realname="ADMINISTRATOR", password="r0flc0mz", nick="[P33-DEU-51371]")

Fig. 1. Examples of operations as reported by CWSandbox during run-time analysis of different
malware binaries. The IP address in the fifth example is sanitized.

3.3    Feature Extraction and Embedding

The analysis reports provide detailed information about malware behavior, yet raw re-
ports are not suitable for application of learning techniques as these usually operate on
vectorial data. To address this issue we derive a generic technique for mapping analysis
reports to a high-dimensional feature space.
     Our approach builds on the vector space model and bag-of-words model; two sim-
ilar techniques previously used in the domains of information retrieval [29] and text
processing [15, 16]. A document – in our case an analysis report – is characterized
by frequencies of contained strings. We refer to the set of considered strings as fea-
ture set F and denote the set of all possible reports by X. Given a string s ∈ F and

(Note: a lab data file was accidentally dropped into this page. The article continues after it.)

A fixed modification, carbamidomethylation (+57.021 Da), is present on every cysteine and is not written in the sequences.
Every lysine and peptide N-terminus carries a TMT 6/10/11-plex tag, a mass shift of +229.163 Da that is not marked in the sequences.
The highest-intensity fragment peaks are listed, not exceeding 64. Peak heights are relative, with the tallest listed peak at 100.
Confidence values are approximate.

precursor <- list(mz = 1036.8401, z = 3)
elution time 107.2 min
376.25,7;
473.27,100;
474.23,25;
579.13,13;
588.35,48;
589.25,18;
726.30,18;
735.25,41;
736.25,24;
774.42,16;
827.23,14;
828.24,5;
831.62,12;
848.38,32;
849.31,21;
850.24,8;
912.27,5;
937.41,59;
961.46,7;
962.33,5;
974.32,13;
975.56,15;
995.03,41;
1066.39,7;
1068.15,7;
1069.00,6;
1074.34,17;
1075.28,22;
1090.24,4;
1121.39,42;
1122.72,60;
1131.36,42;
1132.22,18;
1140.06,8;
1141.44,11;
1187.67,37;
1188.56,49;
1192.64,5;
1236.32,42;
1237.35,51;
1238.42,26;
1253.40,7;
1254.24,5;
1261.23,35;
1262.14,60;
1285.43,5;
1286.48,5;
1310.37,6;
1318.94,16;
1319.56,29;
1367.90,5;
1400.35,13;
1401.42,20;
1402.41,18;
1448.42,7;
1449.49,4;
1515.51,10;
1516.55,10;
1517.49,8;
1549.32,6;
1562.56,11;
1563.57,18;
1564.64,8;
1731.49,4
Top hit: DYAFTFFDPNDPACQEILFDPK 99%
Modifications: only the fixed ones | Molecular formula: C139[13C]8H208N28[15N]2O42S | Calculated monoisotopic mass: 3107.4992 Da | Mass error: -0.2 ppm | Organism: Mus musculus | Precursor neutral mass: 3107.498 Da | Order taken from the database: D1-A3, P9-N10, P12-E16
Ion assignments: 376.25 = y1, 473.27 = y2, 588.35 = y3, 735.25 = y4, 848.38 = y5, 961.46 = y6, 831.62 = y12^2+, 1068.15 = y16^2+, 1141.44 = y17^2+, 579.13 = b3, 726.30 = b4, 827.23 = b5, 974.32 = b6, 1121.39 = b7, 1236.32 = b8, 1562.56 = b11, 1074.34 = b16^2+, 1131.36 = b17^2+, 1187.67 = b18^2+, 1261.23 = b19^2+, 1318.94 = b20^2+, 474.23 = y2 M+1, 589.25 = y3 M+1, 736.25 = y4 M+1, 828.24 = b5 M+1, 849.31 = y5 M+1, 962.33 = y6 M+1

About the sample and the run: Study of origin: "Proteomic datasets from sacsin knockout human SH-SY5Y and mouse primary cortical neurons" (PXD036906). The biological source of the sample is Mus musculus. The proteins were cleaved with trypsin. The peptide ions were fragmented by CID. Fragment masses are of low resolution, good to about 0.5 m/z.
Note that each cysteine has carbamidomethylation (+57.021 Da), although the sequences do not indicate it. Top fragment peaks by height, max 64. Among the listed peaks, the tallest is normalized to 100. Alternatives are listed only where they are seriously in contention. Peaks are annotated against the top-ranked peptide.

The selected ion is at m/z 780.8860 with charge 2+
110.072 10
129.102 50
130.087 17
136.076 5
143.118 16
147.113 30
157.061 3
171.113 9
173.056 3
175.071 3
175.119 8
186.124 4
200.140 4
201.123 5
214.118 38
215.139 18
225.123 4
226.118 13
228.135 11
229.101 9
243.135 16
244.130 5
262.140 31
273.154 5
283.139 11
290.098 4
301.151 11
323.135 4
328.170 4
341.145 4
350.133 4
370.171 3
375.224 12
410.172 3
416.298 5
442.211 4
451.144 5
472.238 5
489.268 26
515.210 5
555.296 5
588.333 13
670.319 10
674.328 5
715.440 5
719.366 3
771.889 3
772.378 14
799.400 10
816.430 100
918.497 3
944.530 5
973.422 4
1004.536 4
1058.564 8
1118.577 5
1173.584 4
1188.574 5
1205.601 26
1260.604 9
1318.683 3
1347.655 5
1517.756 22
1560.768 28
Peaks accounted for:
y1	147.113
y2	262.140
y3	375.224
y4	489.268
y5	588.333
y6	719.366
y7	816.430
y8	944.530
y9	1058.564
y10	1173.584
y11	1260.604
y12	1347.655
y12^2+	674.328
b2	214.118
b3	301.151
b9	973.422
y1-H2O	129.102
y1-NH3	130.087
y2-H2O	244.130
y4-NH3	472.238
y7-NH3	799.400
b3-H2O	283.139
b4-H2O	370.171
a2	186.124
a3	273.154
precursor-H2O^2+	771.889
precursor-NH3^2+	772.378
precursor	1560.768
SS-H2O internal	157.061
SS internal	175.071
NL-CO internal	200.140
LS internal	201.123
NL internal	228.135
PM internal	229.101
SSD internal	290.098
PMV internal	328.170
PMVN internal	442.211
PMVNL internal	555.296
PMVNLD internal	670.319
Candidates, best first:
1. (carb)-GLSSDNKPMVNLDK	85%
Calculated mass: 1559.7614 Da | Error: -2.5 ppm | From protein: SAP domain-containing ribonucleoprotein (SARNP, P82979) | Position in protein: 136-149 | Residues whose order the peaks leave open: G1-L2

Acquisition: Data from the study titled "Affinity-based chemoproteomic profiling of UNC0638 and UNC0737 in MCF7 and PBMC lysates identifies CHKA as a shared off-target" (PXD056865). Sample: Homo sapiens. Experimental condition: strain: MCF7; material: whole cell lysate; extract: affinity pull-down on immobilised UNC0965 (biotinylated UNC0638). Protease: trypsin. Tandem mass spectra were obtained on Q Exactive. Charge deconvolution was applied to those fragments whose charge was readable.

a report x ∈ X, we determine the number of occurrences of s in x and obtain the fre-
quency f (x, s). The frequency of a string s acts as a measure of its importance in x,
e.g., f (x, s) = 0 corresponds to no importance of s, while f (x, s) > 0.5 indicates domi-
nance of s in x. We derive an embedding function φ which maps analysis reports to an
|F |-dimensional vector space by considering the frequencies of all strings in F :

                          φ : X → R|F | ,   φ(x) → ( f (x, s)) s∈F

    For example, if F contains the strings copy_file and create_mutex, two dimen-
sions in the resulting vector space correspond to the frequencies of these strings in
analysis reports. Computation of these high-dimensional vectors seems infeasible at
a first glance, as F may contain arbitrary many strings, yet there exist efficient algo-
rithms that exploit the sparsity of this vector representation to achieve linear run-time
complexity in the number of input bytes [28, 31].
    In contrast to textual documents we can not define a feature set F a priori, simply
because not all important strings present in reports are known in advance. Instead, we
define F implicitly by deriving string features from the observed malware operations.
Each monitored operation can be represented by a string containing its name and a list
of key-value pairs, e.g., a simplified string s for copying a file is given by

                        “copy_file (srcfile=A, dstfile=B)”

    Such representation yields a very specific feature set F , so that slightly deviating be-
havior is reflected in different strings and vector space dimensions. Behavioral patterns